A promising new drug shown to be better than warfarin at preventing strokes in patients with a dangerously irregular heartbeat may reach the U.S. market more quickly after health regulators gave it an expedited review.
Eliquis, from Bristol-Myers Squibb Co and Pfizer Inc, would be the third new U.S. treatment for these patients after Xarelto, from Bayer and Johnson & Johnson, was approved earlier this month, and Pradaxa from Boehringer Ingelheim was approved last year.
The U.S. Food and Drug Administration typically takes 10 months or longer to review new drug applications but will give Eliquis a quicker review after clinical trials showed the drug was safer and more effective than decades-old warfarin.
The FDA is expected to give a decision on approval by March 28, Bristol and Pfizer said. That would close the gap in the three-way race, as the new treatments compete in an estimated $10 billion market.
Many industry watchers had expected Xarelto to have a full year on the market before facing competition from Eliquis. But some analysts told Reuters earlier this month that the FDA had a good case for accelerating its review of Eliquis.
"With two alternatives to warfarin currently approved and one on the near horizon, it seems like a dream come true for patients and physicians who have lived with warfarin for the last 40 years," said Dr. Micah Eimer, a cardiologist in private practice in suburban Chicago. Eimer, an assistant professor at the University of Chicago Pritzker School of Medicine, has no financial affiliation with any of the three drugs' manufacturers.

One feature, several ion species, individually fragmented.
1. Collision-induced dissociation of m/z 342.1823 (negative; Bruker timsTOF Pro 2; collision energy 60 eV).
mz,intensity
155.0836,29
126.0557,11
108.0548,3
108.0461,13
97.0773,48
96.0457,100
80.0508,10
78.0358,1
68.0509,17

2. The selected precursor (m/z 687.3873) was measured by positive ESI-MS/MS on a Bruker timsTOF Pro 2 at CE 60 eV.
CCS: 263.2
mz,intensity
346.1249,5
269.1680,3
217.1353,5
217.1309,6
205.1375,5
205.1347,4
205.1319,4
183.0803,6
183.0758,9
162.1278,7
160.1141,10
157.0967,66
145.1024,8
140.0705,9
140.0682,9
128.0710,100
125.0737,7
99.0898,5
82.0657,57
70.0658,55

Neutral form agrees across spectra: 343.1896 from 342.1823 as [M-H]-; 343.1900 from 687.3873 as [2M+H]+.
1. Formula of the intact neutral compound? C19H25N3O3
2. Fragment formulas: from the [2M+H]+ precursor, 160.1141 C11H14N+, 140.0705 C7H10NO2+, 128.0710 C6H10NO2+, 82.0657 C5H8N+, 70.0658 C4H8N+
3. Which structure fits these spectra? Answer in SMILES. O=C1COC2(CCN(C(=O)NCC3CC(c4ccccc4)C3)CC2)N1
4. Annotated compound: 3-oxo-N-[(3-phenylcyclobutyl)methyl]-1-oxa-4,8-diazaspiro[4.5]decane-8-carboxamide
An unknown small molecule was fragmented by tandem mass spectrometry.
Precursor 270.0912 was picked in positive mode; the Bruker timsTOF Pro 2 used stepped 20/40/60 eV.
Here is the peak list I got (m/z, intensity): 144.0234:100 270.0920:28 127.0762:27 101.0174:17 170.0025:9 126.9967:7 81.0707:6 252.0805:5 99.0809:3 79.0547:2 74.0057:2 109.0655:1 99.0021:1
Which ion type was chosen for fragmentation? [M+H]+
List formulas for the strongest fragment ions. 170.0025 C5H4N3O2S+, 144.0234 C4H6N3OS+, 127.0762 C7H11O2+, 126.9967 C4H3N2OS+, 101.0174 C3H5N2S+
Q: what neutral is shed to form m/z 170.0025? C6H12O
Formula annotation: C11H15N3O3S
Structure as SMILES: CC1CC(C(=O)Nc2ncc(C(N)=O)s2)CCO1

Atrial fibrillation affects more than 2 million Americans. The condition causes blood to pool in the heart and form clots, raising the risk of stroke.
Many patients are unwilling or unable to take warfarin because of dietary requirements, bleeding risk, conflicts with other medicines and the need for regular testing to ensure the right concentrations of warfarin are in the bloodstream.
ISI Group analyst Mark Schoenebaum said he expects Eliquis to become the dominant player in the atrial fibrillation market.
Anthony Butler, an analyst with Barclays, said Eliquis remains his pick for the top selling oral anticoagulant in the next decade.
Deutsche Bank analyst Barbara Ryan said peak sales of Eliquis could top $2.5 billion.
"Our estimates could prove conservative depending on the degree to which warfarin is displaced and the likelihood that Eliquis will hold the No. 1 (market) share position," Ryan wrote in a research note.
Bristol-Myers shares rose 1.1 percent, performing better than a slight increase for the wider stock market. Pfizer gained 1.0 percent. Bayer gained 0.4 percent in Frankfurt.
Eimer wouldn't rate the chances of each of the three drugs to succeed but did see Pradaxa having an advantage as being first to market.
"Physicians (may) develop an initial comfort level with the drug and are unlikely to want to develop that again with another drug for the same clinical indication," he said.
At the same time, Eimer does not necessarily see a huge migration of patients who are tolerating warfarin well. He noted there is little safety data with the new drugs on big groups of patients, including the elderly, people with impaired kidney function and patients with significant valvular heart disease.
"I am expecting and dreading the day a patient of mine on a newer agent presents with significant bleeding or trauma and we are not certain how to reverse the blood thinning effect the way we can with warfarin," Eimer said.
(Reporting by Debra Sherman; Editing by Michele Gershberg, John Wallace, Dave Zimmerman and Steve Orlofsky)